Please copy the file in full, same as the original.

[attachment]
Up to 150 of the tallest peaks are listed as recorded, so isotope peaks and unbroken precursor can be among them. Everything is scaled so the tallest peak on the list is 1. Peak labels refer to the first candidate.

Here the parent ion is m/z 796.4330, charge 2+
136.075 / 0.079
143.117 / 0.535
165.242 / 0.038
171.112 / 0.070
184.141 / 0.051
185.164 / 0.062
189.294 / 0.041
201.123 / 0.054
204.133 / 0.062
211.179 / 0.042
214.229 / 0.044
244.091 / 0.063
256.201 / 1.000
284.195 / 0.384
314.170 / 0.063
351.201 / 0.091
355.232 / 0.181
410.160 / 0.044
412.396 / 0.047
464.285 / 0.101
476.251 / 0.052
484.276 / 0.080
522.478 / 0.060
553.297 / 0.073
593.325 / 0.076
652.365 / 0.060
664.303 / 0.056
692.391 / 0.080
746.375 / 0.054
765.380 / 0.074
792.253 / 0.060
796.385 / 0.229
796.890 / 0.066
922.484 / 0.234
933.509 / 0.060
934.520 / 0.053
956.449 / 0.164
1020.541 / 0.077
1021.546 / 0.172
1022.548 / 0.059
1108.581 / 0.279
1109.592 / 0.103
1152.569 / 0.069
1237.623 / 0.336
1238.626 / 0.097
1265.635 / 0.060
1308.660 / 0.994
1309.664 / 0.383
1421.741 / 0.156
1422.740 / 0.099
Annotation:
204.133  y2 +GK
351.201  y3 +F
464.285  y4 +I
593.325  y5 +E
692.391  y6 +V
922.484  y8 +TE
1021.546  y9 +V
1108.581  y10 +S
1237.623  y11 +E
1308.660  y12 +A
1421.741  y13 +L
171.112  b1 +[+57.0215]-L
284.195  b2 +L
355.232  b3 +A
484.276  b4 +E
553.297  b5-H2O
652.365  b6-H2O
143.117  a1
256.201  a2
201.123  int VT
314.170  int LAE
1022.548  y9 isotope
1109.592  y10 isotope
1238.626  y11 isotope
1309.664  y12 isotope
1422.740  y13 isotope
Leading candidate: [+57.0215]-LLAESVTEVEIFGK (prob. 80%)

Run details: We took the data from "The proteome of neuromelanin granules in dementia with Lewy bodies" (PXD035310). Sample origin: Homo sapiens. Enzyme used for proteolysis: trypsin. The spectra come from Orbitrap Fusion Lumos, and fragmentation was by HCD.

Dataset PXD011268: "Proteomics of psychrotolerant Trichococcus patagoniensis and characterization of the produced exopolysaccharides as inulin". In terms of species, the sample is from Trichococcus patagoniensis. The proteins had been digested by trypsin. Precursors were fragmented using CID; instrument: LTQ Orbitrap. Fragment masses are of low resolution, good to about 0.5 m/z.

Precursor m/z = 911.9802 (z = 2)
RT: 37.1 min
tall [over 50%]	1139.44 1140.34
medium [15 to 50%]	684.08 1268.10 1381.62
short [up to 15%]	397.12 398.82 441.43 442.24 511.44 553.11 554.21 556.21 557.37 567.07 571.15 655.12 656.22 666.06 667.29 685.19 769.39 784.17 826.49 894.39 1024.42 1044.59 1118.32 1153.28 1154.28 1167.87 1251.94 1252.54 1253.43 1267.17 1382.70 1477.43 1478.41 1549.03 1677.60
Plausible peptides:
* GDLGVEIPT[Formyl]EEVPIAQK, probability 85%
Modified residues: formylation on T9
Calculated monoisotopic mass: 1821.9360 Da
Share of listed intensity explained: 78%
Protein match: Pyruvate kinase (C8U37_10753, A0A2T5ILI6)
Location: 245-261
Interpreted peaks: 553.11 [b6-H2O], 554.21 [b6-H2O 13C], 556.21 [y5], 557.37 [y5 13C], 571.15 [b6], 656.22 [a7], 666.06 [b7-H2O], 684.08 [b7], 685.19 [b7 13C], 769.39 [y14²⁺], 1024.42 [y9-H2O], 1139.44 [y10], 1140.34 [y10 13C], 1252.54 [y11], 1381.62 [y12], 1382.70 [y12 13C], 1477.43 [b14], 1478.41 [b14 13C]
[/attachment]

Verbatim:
Up to 150 of the tallest peaks are listed as recorded, so isotope peaks and unbroken precursor can be among them. Everything is scaled so the tallest peak on the list is 1. Peak labels refer to the first candidate.

Here the parent ion is m/z 796.4330, charge 2+
136.075 / 0.079
143.117 / 0.535
165.242 / 0.038
171.112 / 0.070
184.141 / 0.051
185.164 / 0.062
189.294 / 0.041
201.123 / 0.054
204.133 / 0.062
211.179 / 0.042
214.229 / 0.044
244.091 / 0.063
256.201 / 1.000
284.195 / 0.384
314.170 / 0.063
351.201 / 0.091
355.232 / 0.181
410.160 / 0.044
412.396 / 0.047
464.285 / 0.101
476.251 / 0.052
484.276 / 0.080
522.478 / 0.060
553.297 / 0.073
593.325 / 0.076
652.365 / 0.060
664.303 / 0.056
692.391 / 0.080
746.375 / 0.054
765.380 / 0.074
792.253 / 0.060
796.385 / 0.229
796.890 / 0.066
922.484 / 0.234
933.509 / 0.060
934.520 / 0.053
956.449 / 0.164
1020.541 / 0.077
1021.546 / 0.172
1022.548 / 0.059
1108.581 / 0.279
1109.592 / 0.103
1152.569 / 0.069
1237.623 / 0.336
1238.626 / 0.097
1265.635 / 0.060
1308.660 / 0.994
1309.664 / 0.383
1421.741 / 0.156
1422.740 / 0.099
Annotation:
204.133  y2 +GK
351.201  y3 +F
464.285  y4 +I
593.325  y5 +E
692.391  y6 +V
922.484  y8 +TE
1021.546  y9 +V
1108.581  y10 +S
1237.623  y11 +E
1308.660  y12 +A
1421.741  y13 +L
171.112  b1 +[+57.0215]-L
284.195  b2 +L
355.232  b3 +A
484.276  b4 +E
553.297  b5-H2O
652.365  b6-H2O
143.117  a1
256.201  a2
201.123  int VT
314.170  int LAE
1022.548  y9 isotope
1109.592  y10 isotope
1238.626  y11 isotope
1309.664  y12 isotope
1422.740  y13 isotope
Leading candidate: [+57.0215]-LLAESVTEVEIFGK (prob. 80%)

Run details: We took the data from "The proteome of neuromelanin granules in dementia with Lewy bodies" (PXD035310). Sample origin: Homo sapiens. Enzyme used for proteolysis: trypsin. The spectra come from Orbitrap Fusion Lumos, and fragmentation was by HCD.

Dataset PXD011268: "Proteomics of psychrotolerant Trichococcus patagoniensis and characterization of the produced exopolysaccharides as inulin". In terms of species, the sample is from Trichococcus patagoniensis. The proteins had been digested by trypsin. Precursors were fragmented using CID; instrument: LTQ Orbitrap. Fragment masses are of low resolution, good to about 0.5 m/z.

Precursor m/z = 911.9802 (z = 2)
RT: 37.1 min
tall [over 50%]	1139.44 1140.34
medium [15 to 50%]	684.08 1268.10 1381.62
short [up to 15%]	397.12 398.82 441.43 442.24 511.44 553.11 554.21 556.21 557.37 567.07 571.15 655.12 656.22 666.06 667.29 685.19 769.39 784.17 826.49 894.39 1024.42 1044.59 1118.32 1153.28 1154.28 1167.87 1251.94 1252.54 1253.43 1267.17 1382.70 1477.43 1478.41 1549.03 1677.60
Plausible peptides:
* GDLGVEIPT[Formyl]EEVPIAQK, probability 85%
Modified residues: formylation on T9
Calculated monoisotopic mass: 1821.9360 Da
Share of listed intensity explained: 78%
Protein match: Pyruvate kinase (C8U37_10753, A0A2T5ILI6)
Location: 245-261
Interpreted peaks: 553.11 [b6-H2O], 554.21 [b6-H2O 13C], 556.21 [y5], 557.37 [y5 13C], 571.15 [b6], 656.22 [a7], 666.06 [b7-H2O], 684.08 [b7], 685.19 [b7 13C], 769.39 [y14²⁺], 1024.42 [y9-H2O], 1139.44 [y10], 1140.34 [y10 13C], 1252.54 [y11], 1381.62 [y12], 1382.70 [y12 13C], 1477.43 [b14], 1478.41 [b14 13C]